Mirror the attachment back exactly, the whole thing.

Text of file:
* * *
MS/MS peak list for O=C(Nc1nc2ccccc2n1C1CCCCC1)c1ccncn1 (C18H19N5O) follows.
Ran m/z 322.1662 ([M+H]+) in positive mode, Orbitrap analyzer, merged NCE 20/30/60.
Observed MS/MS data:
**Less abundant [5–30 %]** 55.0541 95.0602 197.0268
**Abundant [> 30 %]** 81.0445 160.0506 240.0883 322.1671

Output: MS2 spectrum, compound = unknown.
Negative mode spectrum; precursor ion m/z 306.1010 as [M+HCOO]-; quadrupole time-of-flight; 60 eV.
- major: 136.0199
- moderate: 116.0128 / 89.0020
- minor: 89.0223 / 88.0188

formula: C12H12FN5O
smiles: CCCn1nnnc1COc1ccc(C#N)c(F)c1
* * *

MS/MS peak list for O=C(Nc1nc2ccccc2n1C1CCCCC1)c1ccncn1 (C18H19N5O) follows.
Ran m/z 322.1662 ([M+H]+) in positive mode, Orbitrap analyzer, merged NCE 20/30/60.
Observed MS/MS data:
**Less abundant [5–30 %]** 55.0541 95.0602 197.0268
**Abundant [> 30 %]** 81.0445 160.0506 240.0883 322.1671

Output: MS2 spectrum, compound = unknown.
Negative mode spectrum; precursor ion m/z 306.1010 as [M+HCOO]-; quadrupole time-of-flight; 60 eV.
- major: 136.0199
- moderate: 116.0128 / 89.0020
- minor: 89.0223 / 88.0188

formula: C12H12FN5O
smiles: CCCn1nnnc1COc1ccc(C#N)c(F)c1